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For inmates, pricey hepatitis C drug could make financial sense

News / October 20, 2014

Despite its $7,000-per-week cost, sofosbuvir provides better value than other current treatments for prisoners with hepatitis C, according to Stanford researchers.

New, significantly improved hepatitis C drugs have revolutionized how the disease is treated, but they are also expensive. One such drug, sofosbuvir, costs more than $7,000 a week for 12 weeks of treatment.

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Rebuilding trust key to fighting Ebola in Africa

News / September 24, 2014
The Ebola epidemic, which could affect hundreds of thousands of West Africans, can only be contained by rebuilding public trust and local health systems decimated by years of neglect, according to a panel convened by the Freeman Spogli Institute for International Studies and Stanford Medicine. FSI Senior Fellows David Relman, Paul Wise, Stephen Stedman and Douglas Owens were among the panelists.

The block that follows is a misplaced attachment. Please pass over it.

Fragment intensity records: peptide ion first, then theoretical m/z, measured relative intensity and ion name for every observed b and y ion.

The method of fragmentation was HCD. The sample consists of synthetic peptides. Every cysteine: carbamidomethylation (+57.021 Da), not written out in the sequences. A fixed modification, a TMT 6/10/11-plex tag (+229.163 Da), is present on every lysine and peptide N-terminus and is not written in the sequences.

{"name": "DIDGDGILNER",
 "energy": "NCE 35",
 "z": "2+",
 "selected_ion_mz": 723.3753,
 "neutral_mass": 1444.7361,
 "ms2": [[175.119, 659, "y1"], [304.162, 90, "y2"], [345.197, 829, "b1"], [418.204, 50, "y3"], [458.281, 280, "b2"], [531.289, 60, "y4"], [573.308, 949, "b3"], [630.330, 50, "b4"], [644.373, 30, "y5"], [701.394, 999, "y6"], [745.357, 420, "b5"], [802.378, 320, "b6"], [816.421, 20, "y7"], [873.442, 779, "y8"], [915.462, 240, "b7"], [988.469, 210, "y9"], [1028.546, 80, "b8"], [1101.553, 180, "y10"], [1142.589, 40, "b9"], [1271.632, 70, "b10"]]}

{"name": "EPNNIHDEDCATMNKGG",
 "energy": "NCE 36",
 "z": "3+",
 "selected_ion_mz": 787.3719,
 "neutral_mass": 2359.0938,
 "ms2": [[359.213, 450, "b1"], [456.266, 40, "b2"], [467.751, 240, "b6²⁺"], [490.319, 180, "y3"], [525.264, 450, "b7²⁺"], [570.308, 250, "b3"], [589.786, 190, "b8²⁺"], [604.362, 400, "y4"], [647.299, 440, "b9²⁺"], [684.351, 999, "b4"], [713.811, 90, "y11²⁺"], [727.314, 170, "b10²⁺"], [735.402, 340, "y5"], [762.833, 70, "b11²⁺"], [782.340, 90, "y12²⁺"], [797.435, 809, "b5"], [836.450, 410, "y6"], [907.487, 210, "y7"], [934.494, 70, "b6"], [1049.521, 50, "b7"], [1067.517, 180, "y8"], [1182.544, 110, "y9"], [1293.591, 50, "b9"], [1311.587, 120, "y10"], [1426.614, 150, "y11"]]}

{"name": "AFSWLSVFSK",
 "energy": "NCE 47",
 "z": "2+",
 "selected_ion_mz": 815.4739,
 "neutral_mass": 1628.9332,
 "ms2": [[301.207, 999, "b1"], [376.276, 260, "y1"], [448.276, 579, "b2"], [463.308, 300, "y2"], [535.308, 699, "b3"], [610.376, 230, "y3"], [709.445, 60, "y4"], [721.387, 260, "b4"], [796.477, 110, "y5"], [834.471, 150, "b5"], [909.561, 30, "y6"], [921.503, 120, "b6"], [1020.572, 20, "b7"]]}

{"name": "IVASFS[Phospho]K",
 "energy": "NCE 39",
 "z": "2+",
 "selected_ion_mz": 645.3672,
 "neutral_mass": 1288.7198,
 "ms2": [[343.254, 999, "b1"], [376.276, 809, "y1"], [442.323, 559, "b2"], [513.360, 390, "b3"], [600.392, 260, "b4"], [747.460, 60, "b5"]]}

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In Ebola Crisis, Hope and Heroism

Commentary / September 2, 2014

Traditional drug repurposing, although successful in treating some diseases, still requires considerable time to identify candidate compounds and even more time to test them in clinical trials. Ebola requires and deserves a much more aggressive approach, while still balancing safety and efficacy concerns.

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Paul Wise on "Airtalk" with Larry Mantle

Q&A / August 28, 2014

Paul Wise discusses the effects of the Affordable Care Act on children's health care.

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Why the massive black market trade in cigarettes affects you even if you don't smoke

News / June 25, 2014
A National Academy of Sciences committee meets this week to study a large, growing and little-understood black market in drugs. But rather than cocaine, heroin and methamphetamine, the committee members will be discussing tobacco cigarettes. The global black market in tobacco is estimated to supply 11.6% of the world’s consumption, a startling 650 billion cigarettes a year. And there are two components to this market that have drawn the particular scrutiny of law enforcement: fake cigarettes and tax avoidance.